bump a dump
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Messages - asdfjkl;
I just finished taking a preptest from 94, and on an RC passage I narrowed the author's attitude to "qualified approval" and "contentious disagreement." Silly me, I picked the latter, more extreme one, and was incorrect. I'm wondering if anyone's taken note of seeing a relatively extreme author's attitude answer choice? For example:
Weird, I was thinking about starting a "post your own random LR tip" thread yesterday.
The question stem "which one of the following is MOST STRONGLY SUPPORTED" is somewhat different from a "must be true" question in that something thats strongly supported doesn't HAVE to be true, it just has to be the AC that's most strongly supported. I took PS, but I hear that in TM they even categorize this as a sub-category of MBT.
note whether argument is valid or invalid. (this really helps in parallel reasoning questions)
I think PR question stems will say whether an argument is valid or invalid...
Stage performances are judged to be realistic to the degree that actors reproduce on stage the behaviors generally associated by audiences with the emotional states of the characters portrayed. Traditional actors imitate those behaviors, whereas Method actors, through recollection of personal experience, actually experience the same emotions that their characters are meant to be experiencing. Audiences will therefore judge the performances of Method actors to be more realistic than the performances of traditional actors.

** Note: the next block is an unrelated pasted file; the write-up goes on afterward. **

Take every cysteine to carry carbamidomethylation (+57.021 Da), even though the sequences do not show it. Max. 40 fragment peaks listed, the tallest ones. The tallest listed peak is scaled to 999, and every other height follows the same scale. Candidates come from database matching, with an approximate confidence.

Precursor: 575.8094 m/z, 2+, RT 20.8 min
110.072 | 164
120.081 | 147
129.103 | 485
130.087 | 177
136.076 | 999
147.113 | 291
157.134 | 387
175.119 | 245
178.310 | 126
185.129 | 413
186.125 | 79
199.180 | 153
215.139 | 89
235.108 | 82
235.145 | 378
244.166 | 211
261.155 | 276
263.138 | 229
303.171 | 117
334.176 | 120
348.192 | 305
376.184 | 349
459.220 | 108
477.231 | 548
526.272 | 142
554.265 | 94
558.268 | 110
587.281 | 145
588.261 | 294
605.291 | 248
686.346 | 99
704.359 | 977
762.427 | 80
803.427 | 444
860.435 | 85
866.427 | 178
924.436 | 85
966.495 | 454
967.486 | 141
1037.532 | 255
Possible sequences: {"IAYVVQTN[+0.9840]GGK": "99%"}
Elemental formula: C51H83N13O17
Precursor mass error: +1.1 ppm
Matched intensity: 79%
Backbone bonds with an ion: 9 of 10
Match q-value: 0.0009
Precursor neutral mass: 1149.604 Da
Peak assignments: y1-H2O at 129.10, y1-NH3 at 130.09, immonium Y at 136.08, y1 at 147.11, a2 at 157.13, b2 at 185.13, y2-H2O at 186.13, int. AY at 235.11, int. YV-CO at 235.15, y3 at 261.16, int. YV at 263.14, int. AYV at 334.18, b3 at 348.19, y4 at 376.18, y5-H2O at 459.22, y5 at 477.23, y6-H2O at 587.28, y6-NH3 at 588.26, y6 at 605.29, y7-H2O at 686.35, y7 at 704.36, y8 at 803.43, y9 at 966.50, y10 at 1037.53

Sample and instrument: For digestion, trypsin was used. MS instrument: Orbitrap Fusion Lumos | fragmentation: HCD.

Which one of the following is an assumption on which the argument depends?
(B) The behavior that results when a Method actor feels a certain emotion will conform to the behavior that is generally associated by audiences with that emotion.
(D) Traditional actors do not aim to produce performances that are realistic representations of a character's emotional states.
I picked D. I figured that if traditional actors DO in fact aim to produce performances that are realistic representations etc., then audiences won't necessarily judge Method actors performances to be more realistic. (Plus, i thought that the word "realistic" should be in the AC). The answer is B though. ??
Thanks sweetpri, that's kind of what I was thinking but definitely not as concisely.
It's from a 1994 test, so it's probably no longer relevant -- but it was so odd that I couldn't help but be curious to see what other people would think.
The problem that environmental economics aims to remedy is the following: people making economic decisions cannot readily compare environmental factors, such as clean air and the survival of endangered species, with other costs and benefits. As environmental economists recognize, solving this problem requires assigning monetary values to environmental factors. But monetary values result from people comparing costs and benefits in order to arrive at economic decisions. Thus, environmental economics is stymied by what motivates it.
If the considerations advanced in its support are true, the passage's conclusion is supported
(A) strongly, on the assumption that monetary values for environmental factors cannot be assigned unless people make economic decisions about these factors
(B) strongly, unless economic decision-making has not yet had any effect on the things categorized as environmental factors
(C) at best weakly, because the passage fails to establish that economic decision-makers do not by an large take adequate account of environmental factors
(D) at best wewakly, because the argument assumes that pollution and other effects on environmental factors rarely result from economic decision-making
(E) not at all, since the argument is circular, taking that conclusion as one of its premises
the credited response is A. Any ideas?